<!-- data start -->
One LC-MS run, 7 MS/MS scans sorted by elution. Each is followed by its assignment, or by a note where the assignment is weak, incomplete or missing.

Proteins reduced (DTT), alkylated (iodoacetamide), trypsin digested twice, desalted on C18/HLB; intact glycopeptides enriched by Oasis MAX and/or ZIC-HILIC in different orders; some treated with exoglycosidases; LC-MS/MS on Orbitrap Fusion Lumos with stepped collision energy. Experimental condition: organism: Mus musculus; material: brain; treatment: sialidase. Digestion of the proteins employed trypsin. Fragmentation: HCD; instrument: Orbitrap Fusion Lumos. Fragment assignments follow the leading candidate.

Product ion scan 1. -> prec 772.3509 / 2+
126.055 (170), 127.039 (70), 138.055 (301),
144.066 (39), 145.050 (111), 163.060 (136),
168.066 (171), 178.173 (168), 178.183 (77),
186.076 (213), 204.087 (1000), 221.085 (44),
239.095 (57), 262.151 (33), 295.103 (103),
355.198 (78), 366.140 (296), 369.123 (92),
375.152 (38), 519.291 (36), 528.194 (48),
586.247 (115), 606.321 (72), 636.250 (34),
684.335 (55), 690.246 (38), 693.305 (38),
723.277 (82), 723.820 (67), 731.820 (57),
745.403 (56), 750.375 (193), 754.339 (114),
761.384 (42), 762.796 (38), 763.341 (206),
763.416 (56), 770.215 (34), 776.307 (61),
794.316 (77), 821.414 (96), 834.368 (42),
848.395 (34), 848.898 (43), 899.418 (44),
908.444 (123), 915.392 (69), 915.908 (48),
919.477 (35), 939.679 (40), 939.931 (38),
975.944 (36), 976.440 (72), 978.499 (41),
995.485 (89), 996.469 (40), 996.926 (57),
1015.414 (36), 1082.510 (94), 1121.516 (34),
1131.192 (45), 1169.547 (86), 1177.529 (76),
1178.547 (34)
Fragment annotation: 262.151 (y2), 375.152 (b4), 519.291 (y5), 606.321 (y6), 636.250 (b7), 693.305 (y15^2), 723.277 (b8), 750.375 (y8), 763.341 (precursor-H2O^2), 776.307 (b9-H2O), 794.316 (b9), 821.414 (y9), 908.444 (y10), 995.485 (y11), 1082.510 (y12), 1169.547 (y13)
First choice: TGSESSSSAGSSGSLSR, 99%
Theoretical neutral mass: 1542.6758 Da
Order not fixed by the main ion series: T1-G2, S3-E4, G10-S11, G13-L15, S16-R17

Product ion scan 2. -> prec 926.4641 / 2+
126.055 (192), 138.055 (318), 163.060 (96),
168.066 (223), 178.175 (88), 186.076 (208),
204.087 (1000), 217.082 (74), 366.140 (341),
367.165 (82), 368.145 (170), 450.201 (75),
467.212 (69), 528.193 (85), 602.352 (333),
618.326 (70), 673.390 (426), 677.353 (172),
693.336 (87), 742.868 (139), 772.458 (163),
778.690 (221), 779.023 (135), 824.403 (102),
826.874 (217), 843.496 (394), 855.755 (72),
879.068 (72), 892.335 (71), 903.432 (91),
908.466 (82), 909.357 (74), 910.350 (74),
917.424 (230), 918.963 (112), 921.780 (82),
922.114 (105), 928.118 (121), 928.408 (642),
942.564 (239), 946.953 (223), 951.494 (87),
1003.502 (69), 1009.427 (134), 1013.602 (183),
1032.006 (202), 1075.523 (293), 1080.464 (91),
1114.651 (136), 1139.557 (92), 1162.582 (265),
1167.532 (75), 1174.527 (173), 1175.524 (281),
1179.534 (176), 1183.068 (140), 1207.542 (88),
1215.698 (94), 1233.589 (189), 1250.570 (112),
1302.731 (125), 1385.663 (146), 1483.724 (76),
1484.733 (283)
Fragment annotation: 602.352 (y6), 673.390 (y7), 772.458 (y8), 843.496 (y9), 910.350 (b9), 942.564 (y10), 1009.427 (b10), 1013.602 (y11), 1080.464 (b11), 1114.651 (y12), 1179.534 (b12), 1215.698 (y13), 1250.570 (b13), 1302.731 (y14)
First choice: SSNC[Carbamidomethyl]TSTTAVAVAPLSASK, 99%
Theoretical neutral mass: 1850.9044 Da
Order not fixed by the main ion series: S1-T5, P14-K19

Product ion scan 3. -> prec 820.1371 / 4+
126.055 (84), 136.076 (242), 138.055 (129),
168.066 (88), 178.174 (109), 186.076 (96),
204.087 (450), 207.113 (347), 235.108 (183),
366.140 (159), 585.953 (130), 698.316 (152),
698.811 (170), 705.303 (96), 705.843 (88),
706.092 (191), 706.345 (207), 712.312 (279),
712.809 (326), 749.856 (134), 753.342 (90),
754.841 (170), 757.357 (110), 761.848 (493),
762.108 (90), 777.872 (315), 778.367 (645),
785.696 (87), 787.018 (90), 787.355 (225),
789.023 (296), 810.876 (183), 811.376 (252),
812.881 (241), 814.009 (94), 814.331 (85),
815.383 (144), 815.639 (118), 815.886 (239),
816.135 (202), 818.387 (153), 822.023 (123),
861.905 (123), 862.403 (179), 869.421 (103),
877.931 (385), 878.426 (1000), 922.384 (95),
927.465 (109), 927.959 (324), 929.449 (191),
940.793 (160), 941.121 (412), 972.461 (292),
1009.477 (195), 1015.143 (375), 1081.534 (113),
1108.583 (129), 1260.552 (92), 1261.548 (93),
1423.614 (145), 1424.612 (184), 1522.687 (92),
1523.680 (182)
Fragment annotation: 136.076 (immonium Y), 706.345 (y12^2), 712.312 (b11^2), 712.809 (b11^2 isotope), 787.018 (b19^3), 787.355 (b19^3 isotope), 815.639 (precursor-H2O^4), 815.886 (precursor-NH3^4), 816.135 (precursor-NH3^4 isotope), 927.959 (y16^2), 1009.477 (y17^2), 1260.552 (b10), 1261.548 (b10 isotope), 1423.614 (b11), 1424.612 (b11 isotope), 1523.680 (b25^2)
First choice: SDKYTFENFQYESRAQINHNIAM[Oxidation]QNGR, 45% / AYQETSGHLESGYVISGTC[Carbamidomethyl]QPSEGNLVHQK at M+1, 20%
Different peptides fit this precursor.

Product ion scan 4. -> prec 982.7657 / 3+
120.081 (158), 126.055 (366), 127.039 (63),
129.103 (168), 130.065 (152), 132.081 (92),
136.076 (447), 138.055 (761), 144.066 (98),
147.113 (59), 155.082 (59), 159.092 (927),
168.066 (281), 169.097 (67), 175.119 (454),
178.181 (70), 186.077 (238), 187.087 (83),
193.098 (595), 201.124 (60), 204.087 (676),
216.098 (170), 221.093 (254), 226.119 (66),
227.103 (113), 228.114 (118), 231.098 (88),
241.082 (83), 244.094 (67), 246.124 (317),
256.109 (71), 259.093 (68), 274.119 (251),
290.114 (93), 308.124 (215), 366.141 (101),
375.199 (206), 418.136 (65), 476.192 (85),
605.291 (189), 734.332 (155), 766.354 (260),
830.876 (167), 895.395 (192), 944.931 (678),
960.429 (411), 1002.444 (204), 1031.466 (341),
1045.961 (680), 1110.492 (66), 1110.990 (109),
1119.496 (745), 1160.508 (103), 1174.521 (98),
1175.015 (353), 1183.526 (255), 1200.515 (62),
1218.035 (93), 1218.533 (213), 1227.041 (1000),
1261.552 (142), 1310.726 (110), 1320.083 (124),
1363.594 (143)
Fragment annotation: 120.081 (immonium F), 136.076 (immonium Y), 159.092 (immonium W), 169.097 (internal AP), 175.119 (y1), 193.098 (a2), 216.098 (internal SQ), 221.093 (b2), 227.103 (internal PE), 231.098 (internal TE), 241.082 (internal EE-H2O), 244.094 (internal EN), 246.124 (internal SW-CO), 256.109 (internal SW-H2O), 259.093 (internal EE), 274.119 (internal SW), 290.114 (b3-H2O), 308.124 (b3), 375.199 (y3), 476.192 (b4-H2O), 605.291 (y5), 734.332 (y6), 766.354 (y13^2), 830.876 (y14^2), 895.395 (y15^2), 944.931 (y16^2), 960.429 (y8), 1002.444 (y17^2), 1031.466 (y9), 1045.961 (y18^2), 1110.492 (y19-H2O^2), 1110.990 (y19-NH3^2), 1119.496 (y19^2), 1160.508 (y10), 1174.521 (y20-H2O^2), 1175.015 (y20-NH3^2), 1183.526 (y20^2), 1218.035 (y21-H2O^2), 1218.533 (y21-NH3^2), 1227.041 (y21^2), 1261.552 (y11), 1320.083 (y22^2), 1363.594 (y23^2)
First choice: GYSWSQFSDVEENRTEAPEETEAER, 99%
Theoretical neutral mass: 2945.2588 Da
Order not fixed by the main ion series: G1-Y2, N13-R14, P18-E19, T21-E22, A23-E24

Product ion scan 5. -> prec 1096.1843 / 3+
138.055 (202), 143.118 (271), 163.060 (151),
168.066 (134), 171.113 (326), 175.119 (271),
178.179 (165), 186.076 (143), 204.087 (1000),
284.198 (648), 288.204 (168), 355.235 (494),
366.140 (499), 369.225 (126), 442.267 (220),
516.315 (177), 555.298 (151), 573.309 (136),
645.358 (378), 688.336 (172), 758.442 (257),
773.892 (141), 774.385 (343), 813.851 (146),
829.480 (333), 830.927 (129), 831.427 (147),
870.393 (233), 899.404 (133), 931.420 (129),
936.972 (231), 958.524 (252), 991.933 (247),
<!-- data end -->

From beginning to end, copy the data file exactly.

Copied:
One LC-MS run, 7 MS/MS scans sorted by elution. Each is followed by its assignment, or by a note where the assignment is weak, incomplete or missing.

Proteins reduced (DTT), alkylated (iodoacetamide), trypsin digested twice, desalted on C18/HLB; intact glycopeptides enriched by Oasis MAX and/or ZIC-HILIC in different orders; some treated with exoglycosidases; LC-MS/MS on Orbitrap Fusion Lumos with stepped collision energy. Experimental condition: organism: Mus musculus; material: brain; treatment: sialidase. Digestion of the proteins employed trypsin. Fragmentation: HCD; instrument: Orbitrap Fusion Lumos. Fragment assignments follow the leading candidate.

Product ion scan 1. -> prec 772.3509 / 2+
126.055 (170), 127.039 (70), 138.055 (301),
144.066 (39), 145.050 (111), 163.060 (136),
168.066 (171), 178.173 (168), 178.183 (77),
186.076 (213), 204.087 (1000), 221.085 (44),
239.095 (57), 262.151 (33), 295.103 (103),
355.198 (78), 366.140 (296), 369.123 (92),
375.152 (38), 519.291 (36), 528.194 (48),
586.247 (115), 606.321 (72), 636.250 (34),
684.335 (55), 690.246 (38), 693.305 (38),
723.277 (82), 723.820 (67), 731.820 (57),
745.403 (56), 750.375 (193), 754.339 (114),
761.384 (42), 762.796 (38), 763.341 (206),
763.416 (56), 770.215 (34), 776.307 (61),
794.316 (77), 821.414 (96), 834.368 (42),
848.395 (34), 848.898 (43), 899.418 (44),
908.444 (123), 915.392 (69), 915.908 (48),
919.477 (35), 939.679 (40), 939.931 (38),
975.944 (36), 976.440 (72), 978.499 (41),
995.485 (89), 996.469 (40), 996.926 (57),
1015.414 (36), 1082.510 (94), 1121.516 (34),
1131.192 (45), 1169.547 (86), 1177.529 (76),
1178.547 (34)
Fragment annotation: 262.151 (y2), 375.152 (b4), 519.291 (y5), 606.321 (y6), 636.250 (b7), 693.305 (y15^2), 723.277 (b8), 750.375 (y8), 763.341 (precursor-H2O^2), 776.307 (b9-H2O), 794.316 (b9), 821.414 (y9), 908.444 (y10), 995.485 (y11), 1082.510 (y12), 1169.547 (y13)
First choice: TGSESSSSAGSSGSLSR, 99%
Theoretical neutral mass: 1542.6758 Da
Order not fixed by the main ion series: T1-G2, S3-E4, G10-S11, G13-L15, S16-R17

Product ion scan 2. -> prec 926.4641 / 2+
126.055 (192), 138.055 (318), 163.060 (96),
168.066 (223), 178.175 (88), 186.076 (208),
204.087 (1000), 217.082 (74), 366.140 (341),
367.165 (82), 368.145 (170), 450.201 (75),
467.212 (69), 528.193 (85), 602.352 (333),
618.326 (70), 673.390 (426), 677.353 (172),
693.336 (87), 742.868 (139), 772.458 (163),
778.690 (221), 779.023 (135), 824.403 (102),
826.874 (217), 843.496 (394), 855.755 (72),
879.068 (72), 892.335 (71), 903.432 (91),
908.466 (82), 909.357 (74), 910.350 (74),
917.424 (230), 918.963 (112), 921.780 (82),
922.114 (105), 928.118 (121), 928.408 (642),
942.564 (239), 946.953 (223), 951.494 (87),
1003.502 (69), 1009.427 (134), 1013.602 (183),
1032.006 (202), 1075.523 (293), 1080.464 (91),
1114.651 (136), 1139.557 (92), 1162.582 (265),
1167.532 (75), 1174.527 (173), 1175.524 (281),
1179.534 (176), 1183.068 (140), 1207.542 (88),
1215.698 (94), 1233.589 (189), 1250.570 (112),
1302.731 (125), 1385.663 (146), 1483.724 (76),
1484.733 (283)
Fragment annotation: 602.352 (y6), 673.390 (y7), 772.458 (y8), 843.496 (y9), 910.350 (b9), 942.564 (y10), 1009.427 (b10), 1013.602 (y11), 1080.464 (b11), 1114.651 (y12), 1179.534 (b12), 1215.698 (y13), 1250.570 (b13), 1302.731 (y14)
First choice: SSNC[Carbamidomethyl]TSTTAVAVAPLSASK, 99%
Theoretical neutral mass: 1850.9044 Da
Order not fixed by the main ion series: S1-T5, P14-K19

Product ion scan 3. -> prec 820.1371 / 4+
126.055 (84), 136.076 (242), 138.055 (129),
168.066 (88), 178.174 (109), 186.076 (96),
204.087 (450), 207.113 (347), 235.108 (183),
366.140 (159), 585.953 (130), 698.316 (152),
698.811 (170), 705.303 (96), 705.843 (88),
706.092 (191), 706.345 (207), 712.312 (279),
712.809 (326), 749.856 (134), 753.342 (90),
754.841 (170), 757.357 (110), 761.848 (493),
762.108 (90), 777.872 (315), 778.367 (645),
785.696 (87), 787.018 (90), 787.355 (225),
789.023 (296), 810.876 (183), 811.376 (252),
812.881 (241), 814.009 (94), 814.331 (85),
815.383 (144), 815.639 (118), 815.886 (239),
816.135 (202), 818.387 (153), 822.023 (123),
861.905 (123), 862.403 (179), 869.421 (103),
877.931 (385), 878.426 (1000), 922.384 (95),
927.465 (109), 927.959 (324), 929.449 (191),
940.793 (160), 941.121 (412), 972.461 (292),
1009.477 (195), 1015.143 (375), 1081.534 (113),
1108.583 (129), 1260.552 (92), 1261.548 (93),
1423.614 (145), 1424.612 (184), 1522.687 (92),
1523.680 (182)
Fragment annotation: 136.076 (immonium Y), 706.345 (y12^2), 712.312 (b11^2), 712.809 (b11^2 isotope), 787.018 (b19^3), 787.355 (b19^3 isotope), 815.639 (precursor-H2O^4), 815.886 (precursor-NH3^4), 816.135 (precursor-NH3^4 isotope), 927.959 (y16^2), 1009.477 (y17^2), 1260.552 (b10), 1261.548 (b10 isotope), 1423.614 (b11), 1424.612 (b11 isotope), 1523.680 (b25^2)
First choice: SDKYTFENFQYESRAQINHNIAM[Oxidation]QNGR, 45% / AYQETSGHLESGYVISGTC[Carbamidomethyl]QPSEGNLVHQK at M+1, 20%
Different peptides fit this precursor.

Product ion scan 4. -> prec 982.7657 / 3+
120.081 (158), 126.055 (366), 127.039 (63),
129.103 (168), 130.065 (152), 132.081 (92),
136.076 (447), 138.055 (761), 144.066 (98),
147.113 (59), 155.082 (59), 159.092 (927),
168.066 (281), 169.097 (67), 175.119 (454),
178.181 (70), 186.077 (238), 187.087 (83),
193.098 (595), 201.124 (60), 204.087 (676),
216.098 (170), 221.093 (254), 226.119 (66),
227.103 (113), 228.114 (118), 231.098 (88),
241.082 (83), 244.094 (67), 246.124 (317),
256.109 (71), 259.093 (68), 274.119 (251),
290.114 (93), 308.124 (215), 366.141 (101),
375.199 (206), 418.136 (65), 476.192 (85),
605.291 (189), 734.332 (155), 766.354 (260),
830.876 (167), 895.395 (192), 944.931 (678),
960.429 (411), 1002.444 (204), 1031.466 (341),
1045.961 (680), 1110.492 (66), 1110.990 (109),
1119.496 (745), 1160.508 (103), 1174.521 (98),
1175.015 (353), 1183.526 (255), 1200.515 (62),
1218.035 (93), 1218.533 (213), 1227.041 (1000),
1261.552 (142), 1310.726 (110), 1320.083 (124),
1363.594 (143)
Fragment annotation: 120.081 (immonium F), 136.076 (immonium Y), 159.092 (immonium W), 169.097 (internal AP), 175.119 (y1), 193.098 (a2), 216.098 (internal SQ), 221.093 (b2), 227.103 (internal PE), 231.098 (internal TE), 241.082 (internal EE-H2O), 244.094 (internal EN), 246.124 (internal SW-CO), 256.109 (internal SW-H2O), 259.093 (internal EE), 274.119 (internal SW), 290.114 (b3-H2O), 308.124 (b3), 375.199 (y3), 476.192 (b4-H2O), 605.291 (y5), 734.332 (y6), 766.354 (y13^2), 830.876 (y14^2), 895.395 (y15^2), 944.931 (y16^2), 960.429 (y8), 1002.444 (y17^2), 1031.466 (y9), 1045.961 (y18^2), 1110.492 (y19-H2O^2), 1110.990 (y19-NH3^2), 1119.496 (y19^2), 1160.508 (y10), 1174.521 (y20-H2O^2), 1175.015 (y20-NH3^2), 1183.526 (y20^2), 1218.035 (y21-H2O^2), 1218.533 (y21-NH3^2), 1227.041 (y21^2), 1261.552 (y11), 1320.083 (y22^2), 1363.594 (y23^2)
First choice: GYSWSQFSDVEENRTEAPEETEAER, 99%
Theoretical neutral mass: 2945.2588 Da
Order not fixed by the main ion series: G1-Y2, N13-R14, P18-E19, T21-E22, A23-E24

Product ion scan 5. -> prec 1096.1843 / 3+
138.055 (202), 143.118 (271), 163.060 (151),
168.066 (134), 171.113 (326), 175.119 (271),
178.179 (165), 186.076 (143), 204.087 (1000),
284.198 (648), 288.204 (168), 355.235 (494),
366.140 (499), 369.225 (126), 442.267 (220),
516.315 (177), 555.298 (151), 573.309 (136),
645.358 (378), 688.336 (172), 758.442 (257),
773.892 (141), 774.385 (343), 813.851 (146),
829.480 (333), 830.927 (129), 831.427 (147),
870.393 (233), 899.404 (133), 931.420 (129),
936.972 (231), 958.524 (252), 991.933 (247),